The Inventor, Theranos, and Multiplatform Schadenfreude

WIRED | 3/18/2019 | Peter Rubin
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Over the course of 119 minutes in The Inventor: Out For Blood in Silicon Valley, Alex Gibney's new documentary about Elizabeth Holmes and Theranos, very little is made of Holmes' speaking voice. Very little needs to be; she's on camera for much of the movie, her presence stitched together from news clips, conference appearances, and a surprising wealth of leaked internal footage. Yet the absence is curious. Her cake-in-the-throat alto, which many allege is an affectation, has emerged over the past few years as one of people's favorite characters in the duplicitous saga of Theranos. The Inventor lets it stand on its own. That may be because Gibney sets out to tell a different—but it's more likely that he simply knows you know.

Peter Rubin covers culture and technology for WIRED.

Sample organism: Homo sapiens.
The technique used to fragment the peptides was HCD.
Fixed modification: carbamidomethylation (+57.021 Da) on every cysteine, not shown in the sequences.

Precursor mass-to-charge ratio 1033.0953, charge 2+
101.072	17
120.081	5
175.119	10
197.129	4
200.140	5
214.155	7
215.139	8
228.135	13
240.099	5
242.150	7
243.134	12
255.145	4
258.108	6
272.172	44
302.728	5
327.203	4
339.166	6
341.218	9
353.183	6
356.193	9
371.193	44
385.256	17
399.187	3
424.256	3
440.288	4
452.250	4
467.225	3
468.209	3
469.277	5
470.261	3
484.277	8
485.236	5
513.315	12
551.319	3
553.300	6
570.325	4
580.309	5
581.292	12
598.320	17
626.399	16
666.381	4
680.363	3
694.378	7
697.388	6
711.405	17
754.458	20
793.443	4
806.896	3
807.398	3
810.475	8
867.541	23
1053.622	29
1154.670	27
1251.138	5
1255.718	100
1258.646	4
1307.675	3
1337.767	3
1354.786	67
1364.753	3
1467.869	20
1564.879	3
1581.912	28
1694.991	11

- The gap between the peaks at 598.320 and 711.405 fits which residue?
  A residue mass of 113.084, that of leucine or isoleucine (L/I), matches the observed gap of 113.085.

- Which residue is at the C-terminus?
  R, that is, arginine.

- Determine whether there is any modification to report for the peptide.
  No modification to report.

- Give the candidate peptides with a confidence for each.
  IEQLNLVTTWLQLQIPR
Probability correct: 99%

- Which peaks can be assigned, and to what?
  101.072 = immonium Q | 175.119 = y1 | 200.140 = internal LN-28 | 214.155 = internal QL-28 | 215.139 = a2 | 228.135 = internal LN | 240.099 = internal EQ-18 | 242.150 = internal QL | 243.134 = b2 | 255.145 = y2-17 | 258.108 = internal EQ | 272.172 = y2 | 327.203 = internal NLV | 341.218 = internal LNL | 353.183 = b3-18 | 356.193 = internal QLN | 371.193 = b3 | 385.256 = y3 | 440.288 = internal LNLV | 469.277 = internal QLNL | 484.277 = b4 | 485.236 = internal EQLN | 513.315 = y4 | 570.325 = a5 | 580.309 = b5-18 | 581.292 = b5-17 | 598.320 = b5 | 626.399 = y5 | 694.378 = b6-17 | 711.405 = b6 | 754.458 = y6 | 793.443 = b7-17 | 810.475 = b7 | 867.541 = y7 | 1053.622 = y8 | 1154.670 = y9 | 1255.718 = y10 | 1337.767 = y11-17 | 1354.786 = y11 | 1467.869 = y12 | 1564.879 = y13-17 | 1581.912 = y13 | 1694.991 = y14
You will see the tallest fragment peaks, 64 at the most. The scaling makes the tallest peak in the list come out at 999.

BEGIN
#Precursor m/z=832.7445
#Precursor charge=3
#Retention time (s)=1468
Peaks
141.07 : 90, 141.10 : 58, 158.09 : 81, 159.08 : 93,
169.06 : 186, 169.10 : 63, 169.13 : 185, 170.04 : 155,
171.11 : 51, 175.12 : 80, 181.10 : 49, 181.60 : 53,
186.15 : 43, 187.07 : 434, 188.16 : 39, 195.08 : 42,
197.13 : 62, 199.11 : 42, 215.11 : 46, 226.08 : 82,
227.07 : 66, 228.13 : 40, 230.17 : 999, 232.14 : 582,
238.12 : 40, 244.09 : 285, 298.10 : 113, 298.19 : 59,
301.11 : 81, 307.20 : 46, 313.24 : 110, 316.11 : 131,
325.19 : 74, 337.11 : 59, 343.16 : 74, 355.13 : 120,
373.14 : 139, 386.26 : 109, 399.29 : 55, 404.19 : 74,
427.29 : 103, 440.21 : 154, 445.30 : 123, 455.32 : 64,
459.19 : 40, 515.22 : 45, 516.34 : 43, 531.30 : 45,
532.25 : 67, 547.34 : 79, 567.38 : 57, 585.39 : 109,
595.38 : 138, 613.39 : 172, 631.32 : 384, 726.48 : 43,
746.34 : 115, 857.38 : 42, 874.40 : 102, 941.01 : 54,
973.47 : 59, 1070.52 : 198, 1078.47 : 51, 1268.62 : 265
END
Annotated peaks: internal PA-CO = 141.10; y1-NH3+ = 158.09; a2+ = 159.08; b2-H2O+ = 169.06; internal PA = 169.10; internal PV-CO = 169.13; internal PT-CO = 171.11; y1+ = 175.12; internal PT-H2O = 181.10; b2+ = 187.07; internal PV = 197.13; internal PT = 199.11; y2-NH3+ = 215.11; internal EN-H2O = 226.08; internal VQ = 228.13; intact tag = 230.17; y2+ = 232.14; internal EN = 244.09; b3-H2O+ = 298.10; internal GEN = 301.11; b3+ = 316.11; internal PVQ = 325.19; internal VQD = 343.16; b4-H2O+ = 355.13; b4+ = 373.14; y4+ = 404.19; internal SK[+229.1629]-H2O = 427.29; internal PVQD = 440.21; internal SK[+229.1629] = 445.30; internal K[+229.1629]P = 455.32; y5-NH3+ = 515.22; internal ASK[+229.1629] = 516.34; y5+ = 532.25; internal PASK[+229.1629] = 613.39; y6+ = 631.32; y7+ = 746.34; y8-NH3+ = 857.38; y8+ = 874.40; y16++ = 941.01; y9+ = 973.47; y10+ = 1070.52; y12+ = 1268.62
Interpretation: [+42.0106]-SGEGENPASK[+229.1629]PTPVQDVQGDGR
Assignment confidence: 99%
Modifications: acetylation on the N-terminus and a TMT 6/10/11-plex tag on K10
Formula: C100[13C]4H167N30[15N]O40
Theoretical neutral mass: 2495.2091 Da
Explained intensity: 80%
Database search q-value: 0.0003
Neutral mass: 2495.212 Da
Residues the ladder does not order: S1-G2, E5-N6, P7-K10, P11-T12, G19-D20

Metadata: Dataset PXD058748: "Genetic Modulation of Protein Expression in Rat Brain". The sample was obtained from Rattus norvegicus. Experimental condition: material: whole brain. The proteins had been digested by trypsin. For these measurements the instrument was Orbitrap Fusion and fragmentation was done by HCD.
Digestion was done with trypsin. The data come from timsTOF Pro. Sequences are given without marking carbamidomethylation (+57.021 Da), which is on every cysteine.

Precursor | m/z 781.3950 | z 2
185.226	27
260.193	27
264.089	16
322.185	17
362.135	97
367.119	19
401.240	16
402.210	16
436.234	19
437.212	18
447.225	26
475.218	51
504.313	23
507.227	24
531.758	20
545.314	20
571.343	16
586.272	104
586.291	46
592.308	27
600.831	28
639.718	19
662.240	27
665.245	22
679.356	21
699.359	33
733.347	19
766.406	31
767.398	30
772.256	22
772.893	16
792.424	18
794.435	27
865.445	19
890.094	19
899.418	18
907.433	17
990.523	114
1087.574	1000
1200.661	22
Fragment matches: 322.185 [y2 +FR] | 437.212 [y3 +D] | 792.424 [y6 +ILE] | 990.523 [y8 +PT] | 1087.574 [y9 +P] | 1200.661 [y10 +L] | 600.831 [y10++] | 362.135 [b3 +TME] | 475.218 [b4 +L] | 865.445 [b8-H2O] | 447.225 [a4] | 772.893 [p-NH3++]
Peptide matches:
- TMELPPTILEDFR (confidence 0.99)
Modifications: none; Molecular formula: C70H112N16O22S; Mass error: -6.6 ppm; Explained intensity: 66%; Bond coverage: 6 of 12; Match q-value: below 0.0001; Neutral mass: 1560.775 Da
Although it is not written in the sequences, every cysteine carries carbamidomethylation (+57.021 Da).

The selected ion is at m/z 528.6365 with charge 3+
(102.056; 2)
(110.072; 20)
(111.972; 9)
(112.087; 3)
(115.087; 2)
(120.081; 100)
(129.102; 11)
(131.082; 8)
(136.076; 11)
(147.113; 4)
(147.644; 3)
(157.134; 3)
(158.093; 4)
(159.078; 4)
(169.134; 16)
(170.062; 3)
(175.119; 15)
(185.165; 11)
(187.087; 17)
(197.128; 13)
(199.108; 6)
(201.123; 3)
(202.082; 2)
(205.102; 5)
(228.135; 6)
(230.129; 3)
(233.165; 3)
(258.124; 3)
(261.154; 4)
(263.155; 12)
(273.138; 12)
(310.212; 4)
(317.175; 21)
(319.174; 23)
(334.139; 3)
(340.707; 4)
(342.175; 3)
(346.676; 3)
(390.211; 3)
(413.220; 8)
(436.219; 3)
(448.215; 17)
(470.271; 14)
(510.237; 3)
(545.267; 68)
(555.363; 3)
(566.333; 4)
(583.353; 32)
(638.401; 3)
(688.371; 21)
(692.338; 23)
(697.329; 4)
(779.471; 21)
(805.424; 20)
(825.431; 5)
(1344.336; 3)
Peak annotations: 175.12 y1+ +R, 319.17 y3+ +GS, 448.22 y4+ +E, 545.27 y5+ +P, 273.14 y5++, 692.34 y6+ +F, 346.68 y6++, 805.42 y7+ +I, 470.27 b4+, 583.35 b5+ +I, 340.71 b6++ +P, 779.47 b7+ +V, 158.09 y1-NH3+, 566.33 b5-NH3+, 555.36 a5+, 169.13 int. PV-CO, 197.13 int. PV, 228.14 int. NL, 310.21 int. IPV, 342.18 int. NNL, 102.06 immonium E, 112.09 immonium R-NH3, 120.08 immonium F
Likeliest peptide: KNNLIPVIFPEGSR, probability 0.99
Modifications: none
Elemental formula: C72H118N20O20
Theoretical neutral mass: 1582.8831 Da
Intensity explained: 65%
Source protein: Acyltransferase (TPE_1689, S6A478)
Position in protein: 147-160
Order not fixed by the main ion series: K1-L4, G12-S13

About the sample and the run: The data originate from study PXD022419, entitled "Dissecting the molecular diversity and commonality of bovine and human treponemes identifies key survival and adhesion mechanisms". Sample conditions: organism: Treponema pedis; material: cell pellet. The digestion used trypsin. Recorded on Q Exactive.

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Through John Carreyrou's Wall Street Journal reporting and subsequent book-length expose to ABC News' podcast The Dropout, and now to HBO's The Inventor, the story of Holmes' rise and downfall has been repurposed more than a Nanotainer's contents in Theranos' mythic (and mythological) blood-analysis machine. What it has not been is diluted. People's appetite for tonight's documentary feels just as voracious as it was for Carreyrou's Bad Blood, which came out in May 2018—and taken in sum, that hunger has become an oddly fitting literalization of the "just hook it to my veins" meme.

Gibney's treatment of the story has much to recommend it, but it's most instructive as the apotheosis of a particular cultural moment. With so many ways to consume stories, consumers are increasingly using them all in order to wring every possible microdrop of schadenfreude out of the most enduring story of all: hubris.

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(Excerpt) Read more at: WIRED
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